Chinese Students in Japan: the new skilled labour fitting within Japanese society


What do we understand by skilled/unskilled labour?

What factors contributed to the study abroad boom in Japan?

Why do Chinese students settle in Japan?

Do Chinese skilled expatriates integrate within Japanese society? If so, do they do it in the same way as other ethnic groups?


Nowadays lots of foreign students choose Japan as a destination to carry on an exchange or a training program as part of their undergraduate or graduate studies. However, this has not been as easy as it may seem now.

The picture has changed a bit since 1990, when the Japanese immigration law was reviewed and modified in order to make things a little bit easier for those wanting to come to Japan. The revision of its Immigration Control and Refugee Recognition Law implied three major changes affecting unskilled labour. Firstly, the employment of unskilled foreigners would be considered a criminal offence by law. Secondly, long-term residence visa for Japanese ancestry –Nikkeijin- would be granted in order to enter and reside in the country with few restrictions. Lastly, a new visa category was created for the so-called industrial trainees. On the one hand, these three major changes permitted the creation of the New Industrial Trainee System –Sangyō Kenshūsei Seido– which allowed foreign trainees to receive on-the-job training for two years in companies with less than fifty employees. However, this implied that trainees were not defined by law as workers. Thus, being paid less than the market wages and not being protected by the Labour Standard Law (Kawakami 2006).

Moreover, in 1993, the Technical Practical Trainee System –Ginō Jisshūsei Seido– was enhanced. This meant that upon completion of the first year of training, trainees would engage in job performance for their second year but now under the protection of the Labour Standard Law. After this significant improvement, the Technical Practical Training was extended in 1997 for two years allowing trainees to work for a total of three years. As a consequence of all these changes fomented by the Japanese government, Japan’s foreign population grew rapidly each year since then surpassing the two million in 2005. However, these changes also meant a clear contradiction with the first point of the Immigration Control and Refugee Recognition Law regarding the employment of unskilled foreign individuals. Now, what is it understood as unskilled foreign individuals? Foreigners who have not studied at university and graduated are usually considered as unskilled labour since they have not been specialized in any particular field. Thus, they are usually seen as cheap labour.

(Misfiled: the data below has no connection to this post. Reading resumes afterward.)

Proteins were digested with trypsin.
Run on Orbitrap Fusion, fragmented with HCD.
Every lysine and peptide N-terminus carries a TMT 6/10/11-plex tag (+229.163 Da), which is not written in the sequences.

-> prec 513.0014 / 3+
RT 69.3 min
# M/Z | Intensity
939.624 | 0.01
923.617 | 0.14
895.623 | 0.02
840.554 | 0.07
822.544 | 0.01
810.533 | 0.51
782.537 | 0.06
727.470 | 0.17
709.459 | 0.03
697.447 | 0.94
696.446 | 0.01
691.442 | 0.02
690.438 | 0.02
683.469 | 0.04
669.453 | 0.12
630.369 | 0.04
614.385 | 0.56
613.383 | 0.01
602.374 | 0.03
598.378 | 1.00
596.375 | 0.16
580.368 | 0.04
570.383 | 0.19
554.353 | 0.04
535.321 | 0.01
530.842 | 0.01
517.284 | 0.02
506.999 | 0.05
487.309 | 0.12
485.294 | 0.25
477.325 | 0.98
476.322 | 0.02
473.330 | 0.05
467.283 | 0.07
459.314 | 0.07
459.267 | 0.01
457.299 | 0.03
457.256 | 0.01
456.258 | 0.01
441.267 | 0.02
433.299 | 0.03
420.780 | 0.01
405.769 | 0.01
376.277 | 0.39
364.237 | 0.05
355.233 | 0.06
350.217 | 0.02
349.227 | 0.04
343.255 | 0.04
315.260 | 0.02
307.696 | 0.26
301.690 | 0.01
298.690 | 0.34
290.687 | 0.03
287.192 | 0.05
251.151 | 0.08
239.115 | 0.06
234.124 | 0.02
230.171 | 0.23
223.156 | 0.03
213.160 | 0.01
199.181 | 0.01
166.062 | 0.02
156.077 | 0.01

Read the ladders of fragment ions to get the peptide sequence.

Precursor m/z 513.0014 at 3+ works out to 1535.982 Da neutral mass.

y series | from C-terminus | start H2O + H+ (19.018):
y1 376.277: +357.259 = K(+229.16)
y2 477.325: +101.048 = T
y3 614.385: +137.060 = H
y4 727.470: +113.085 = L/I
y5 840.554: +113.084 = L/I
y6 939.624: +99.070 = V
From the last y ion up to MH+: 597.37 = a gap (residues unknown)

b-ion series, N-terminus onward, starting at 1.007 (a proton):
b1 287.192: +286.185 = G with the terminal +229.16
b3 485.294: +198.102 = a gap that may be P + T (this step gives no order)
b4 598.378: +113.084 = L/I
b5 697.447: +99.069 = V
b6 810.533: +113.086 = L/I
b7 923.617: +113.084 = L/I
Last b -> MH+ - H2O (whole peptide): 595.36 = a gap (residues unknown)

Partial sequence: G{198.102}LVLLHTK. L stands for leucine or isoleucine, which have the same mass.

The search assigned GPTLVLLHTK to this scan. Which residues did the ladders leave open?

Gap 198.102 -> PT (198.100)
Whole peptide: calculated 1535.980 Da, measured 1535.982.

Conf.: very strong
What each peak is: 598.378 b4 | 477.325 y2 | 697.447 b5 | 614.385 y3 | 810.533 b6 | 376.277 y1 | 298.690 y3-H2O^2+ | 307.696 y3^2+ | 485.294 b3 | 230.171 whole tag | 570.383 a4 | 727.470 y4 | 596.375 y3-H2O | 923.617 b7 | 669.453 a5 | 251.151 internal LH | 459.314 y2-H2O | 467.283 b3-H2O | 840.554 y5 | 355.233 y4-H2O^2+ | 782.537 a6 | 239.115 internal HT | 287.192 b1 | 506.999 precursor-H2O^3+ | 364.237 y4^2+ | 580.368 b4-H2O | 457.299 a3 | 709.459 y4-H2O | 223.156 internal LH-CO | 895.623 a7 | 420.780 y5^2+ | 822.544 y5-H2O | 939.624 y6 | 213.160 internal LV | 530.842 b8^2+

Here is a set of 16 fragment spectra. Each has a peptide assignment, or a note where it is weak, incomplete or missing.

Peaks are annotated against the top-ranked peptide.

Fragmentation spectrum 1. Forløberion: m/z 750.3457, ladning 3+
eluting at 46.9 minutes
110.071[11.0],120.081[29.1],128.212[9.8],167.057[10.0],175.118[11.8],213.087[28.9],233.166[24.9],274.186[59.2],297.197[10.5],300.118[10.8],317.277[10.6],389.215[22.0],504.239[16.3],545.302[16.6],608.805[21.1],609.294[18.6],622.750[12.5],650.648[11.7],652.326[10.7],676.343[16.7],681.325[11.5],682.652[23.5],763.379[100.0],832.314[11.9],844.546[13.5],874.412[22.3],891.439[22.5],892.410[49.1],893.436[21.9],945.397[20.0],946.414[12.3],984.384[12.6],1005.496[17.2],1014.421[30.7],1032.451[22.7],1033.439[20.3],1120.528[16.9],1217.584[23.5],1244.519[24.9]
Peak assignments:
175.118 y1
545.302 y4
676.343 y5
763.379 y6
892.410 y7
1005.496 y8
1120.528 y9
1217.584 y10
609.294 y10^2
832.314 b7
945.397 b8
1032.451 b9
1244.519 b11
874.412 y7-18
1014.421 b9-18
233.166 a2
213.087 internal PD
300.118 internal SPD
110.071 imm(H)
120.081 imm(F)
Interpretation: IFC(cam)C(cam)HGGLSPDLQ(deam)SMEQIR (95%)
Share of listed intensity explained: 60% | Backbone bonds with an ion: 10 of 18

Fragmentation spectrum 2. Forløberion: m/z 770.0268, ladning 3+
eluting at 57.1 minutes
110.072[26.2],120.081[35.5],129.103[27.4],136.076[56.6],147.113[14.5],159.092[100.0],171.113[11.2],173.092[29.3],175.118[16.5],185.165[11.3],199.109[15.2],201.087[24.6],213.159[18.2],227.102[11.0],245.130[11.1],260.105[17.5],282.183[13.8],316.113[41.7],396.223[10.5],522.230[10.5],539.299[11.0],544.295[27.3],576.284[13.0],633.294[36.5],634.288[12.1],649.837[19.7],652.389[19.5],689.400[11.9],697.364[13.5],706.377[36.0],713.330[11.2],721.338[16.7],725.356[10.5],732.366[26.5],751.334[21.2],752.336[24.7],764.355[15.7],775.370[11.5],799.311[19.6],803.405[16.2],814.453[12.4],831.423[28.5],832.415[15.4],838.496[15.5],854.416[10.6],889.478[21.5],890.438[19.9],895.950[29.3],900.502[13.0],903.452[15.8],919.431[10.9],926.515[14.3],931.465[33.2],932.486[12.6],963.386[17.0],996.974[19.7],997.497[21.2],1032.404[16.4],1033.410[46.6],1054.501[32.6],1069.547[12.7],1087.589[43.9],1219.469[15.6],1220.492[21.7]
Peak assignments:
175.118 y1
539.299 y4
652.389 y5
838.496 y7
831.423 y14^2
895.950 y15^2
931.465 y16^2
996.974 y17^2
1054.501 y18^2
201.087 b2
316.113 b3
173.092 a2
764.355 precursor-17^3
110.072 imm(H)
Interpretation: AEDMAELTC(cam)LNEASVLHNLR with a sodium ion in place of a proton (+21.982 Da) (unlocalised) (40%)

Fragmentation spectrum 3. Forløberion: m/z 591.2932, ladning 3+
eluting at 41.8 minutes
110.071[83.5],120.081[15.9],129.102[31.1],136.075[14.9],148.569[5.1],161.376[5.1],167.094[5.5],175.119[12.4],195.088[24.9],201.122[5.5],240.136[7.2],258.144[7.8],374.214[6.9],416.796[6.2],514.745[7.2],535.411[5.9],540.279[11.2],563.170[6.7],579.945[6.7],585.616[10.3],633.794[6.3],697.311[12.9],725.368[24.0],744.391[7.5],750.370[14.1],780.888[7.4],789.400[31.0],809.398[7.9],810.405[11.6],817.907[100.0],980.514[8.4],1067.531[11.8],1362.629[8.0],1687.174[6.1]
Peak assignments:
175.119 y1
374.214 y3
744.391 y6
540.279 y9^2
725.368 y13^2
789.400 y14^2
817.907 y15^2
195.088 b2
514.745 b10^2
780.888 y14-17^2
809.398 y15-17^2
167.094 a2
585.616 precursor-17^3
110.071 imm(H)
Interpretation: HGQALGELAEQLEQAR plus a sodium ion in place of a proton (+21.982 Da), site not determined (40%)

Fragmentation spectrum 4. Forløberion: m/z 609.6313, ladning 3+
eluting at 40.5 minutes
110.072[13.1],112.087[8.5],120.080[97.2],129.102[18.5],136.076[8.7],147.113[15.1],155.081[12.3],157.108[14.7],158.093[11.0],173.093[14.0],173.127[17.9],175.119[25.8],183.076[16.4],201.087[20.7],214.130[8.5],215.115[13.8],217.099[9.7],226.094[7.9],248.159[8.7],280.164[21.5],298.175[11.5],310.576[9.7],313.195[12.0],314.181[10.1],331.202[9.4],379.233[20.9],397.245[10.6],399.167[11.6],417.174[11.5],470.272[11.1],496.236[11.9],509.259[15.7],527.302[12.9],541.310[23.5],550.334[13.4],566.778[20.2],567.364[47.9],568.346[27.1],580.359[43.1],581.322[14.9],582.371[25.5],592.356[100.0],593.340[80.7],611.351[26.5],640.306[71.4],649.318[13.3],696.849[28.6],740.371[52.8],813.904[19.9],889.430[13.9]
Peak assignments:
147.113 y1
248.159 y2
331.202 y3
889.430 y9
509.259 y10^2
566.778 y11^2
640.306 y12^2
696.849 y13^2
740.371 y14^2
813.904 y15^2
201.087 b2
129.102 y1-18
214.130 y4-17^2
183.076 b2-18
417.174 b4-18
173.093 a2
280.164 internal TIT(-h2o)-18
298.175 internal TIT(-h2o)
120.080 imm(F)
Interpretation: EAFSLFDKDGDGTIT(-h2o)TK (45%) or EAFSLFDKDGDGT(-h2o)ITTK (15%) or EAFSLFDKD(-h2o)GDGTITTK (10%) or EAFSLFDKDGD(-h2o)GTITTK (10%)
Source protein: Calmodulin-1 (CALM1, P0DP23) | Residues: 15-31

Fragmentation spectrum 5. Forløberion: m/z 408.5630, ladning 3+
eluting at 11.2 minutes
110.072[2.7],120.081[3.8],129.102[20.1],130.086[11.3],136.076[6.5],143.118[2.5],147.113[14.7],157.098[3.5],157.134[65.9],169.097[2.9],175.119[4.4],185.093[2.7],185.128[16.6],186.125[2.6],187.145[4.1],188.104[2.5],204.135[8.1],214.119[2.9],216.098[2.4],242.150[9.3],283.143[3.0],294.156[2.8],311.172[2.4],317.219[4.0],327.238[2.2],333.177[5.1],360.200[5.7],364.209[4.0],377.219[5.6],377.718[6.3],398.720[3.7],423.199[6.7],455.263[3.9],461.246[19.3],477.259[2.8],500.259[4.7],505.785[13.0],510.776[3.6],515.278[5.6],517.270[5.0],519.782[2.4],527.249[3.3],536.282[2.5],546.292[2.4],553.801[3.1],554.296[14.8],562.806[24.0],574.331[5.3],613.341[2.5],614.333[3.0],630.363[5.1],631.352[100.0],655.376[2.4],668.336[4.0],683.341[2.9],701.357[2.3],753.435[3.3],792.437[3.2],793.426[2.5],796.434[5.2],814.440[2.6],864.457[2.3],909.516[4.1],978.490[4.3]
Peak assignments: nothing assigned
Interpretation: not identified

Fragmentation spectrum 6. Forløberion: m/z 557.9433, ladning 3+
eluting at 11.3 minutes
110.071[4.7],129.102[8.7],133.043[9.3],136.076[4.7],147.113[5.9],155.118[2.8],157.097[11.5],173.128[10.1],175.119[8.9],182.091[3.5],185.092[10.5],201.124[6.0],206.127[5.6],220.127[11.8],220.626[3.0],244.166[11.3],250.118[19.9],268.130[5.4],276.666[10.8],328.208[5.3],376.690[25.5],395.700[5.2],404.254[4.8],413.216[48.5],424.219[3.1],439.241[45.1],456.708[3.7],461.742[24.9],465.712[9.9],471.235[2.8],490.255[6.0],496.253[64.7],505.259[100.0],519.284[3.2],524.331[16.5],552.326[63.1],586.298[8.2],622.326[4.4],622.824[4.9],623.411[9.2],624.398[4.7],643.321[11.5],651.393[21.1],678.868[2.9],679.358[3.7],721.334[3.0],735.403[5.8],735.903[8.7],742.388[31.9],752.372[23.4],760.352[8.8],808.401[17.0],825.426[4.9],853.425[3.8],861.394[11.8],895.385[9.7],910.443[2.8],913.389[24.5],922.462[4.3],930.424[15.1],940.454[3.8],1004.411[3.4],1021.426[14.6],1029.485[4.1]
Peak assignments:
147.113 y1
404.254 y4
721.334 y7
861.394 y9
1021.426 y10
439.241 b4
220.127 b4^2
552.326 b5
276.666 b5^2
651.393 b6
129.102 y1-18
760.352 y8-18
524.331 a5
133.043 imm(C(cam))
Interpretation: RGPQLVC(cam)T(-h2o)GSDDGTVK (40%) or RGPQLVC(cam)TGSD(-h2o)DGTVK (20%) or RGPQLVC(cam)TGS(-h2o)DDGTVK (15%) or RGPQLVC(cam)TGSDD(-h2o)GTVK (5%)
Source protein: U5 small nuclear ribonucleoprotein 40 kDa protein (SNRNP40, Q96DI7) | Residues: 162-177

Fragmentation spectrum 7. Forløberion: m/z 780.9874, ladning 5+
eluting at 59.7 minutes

On the other hand, the Japanese government also wanted to foment the arrival of skilled labour to the country –foreigners who would or have pursued undergraduate and/or graduate studies mainly–. In order to do so, the government implemented a new set of initiatives that would make it easier for foreign students to apply to study in Japan and perhaps stay

Why do Chinese students choose Japan? What factors were or are still involved in their choosing?

A case study of this last policy and its development can be seen in the case of Chinese students migrating to Japan. “Since the mid 1980s, Japan has witnessed a boom in students coming from China”. (Le Bail 72) For most of these students a student visa is the first step for entering Japan. Nowadays, the main group of Chinese residents are permanent residents –eijūsha–, most of whom are likely former students. Moreover, many former Chinese students hold nowadays working visas, spouse-of-Japanese visas, or have become naturalized Japanese.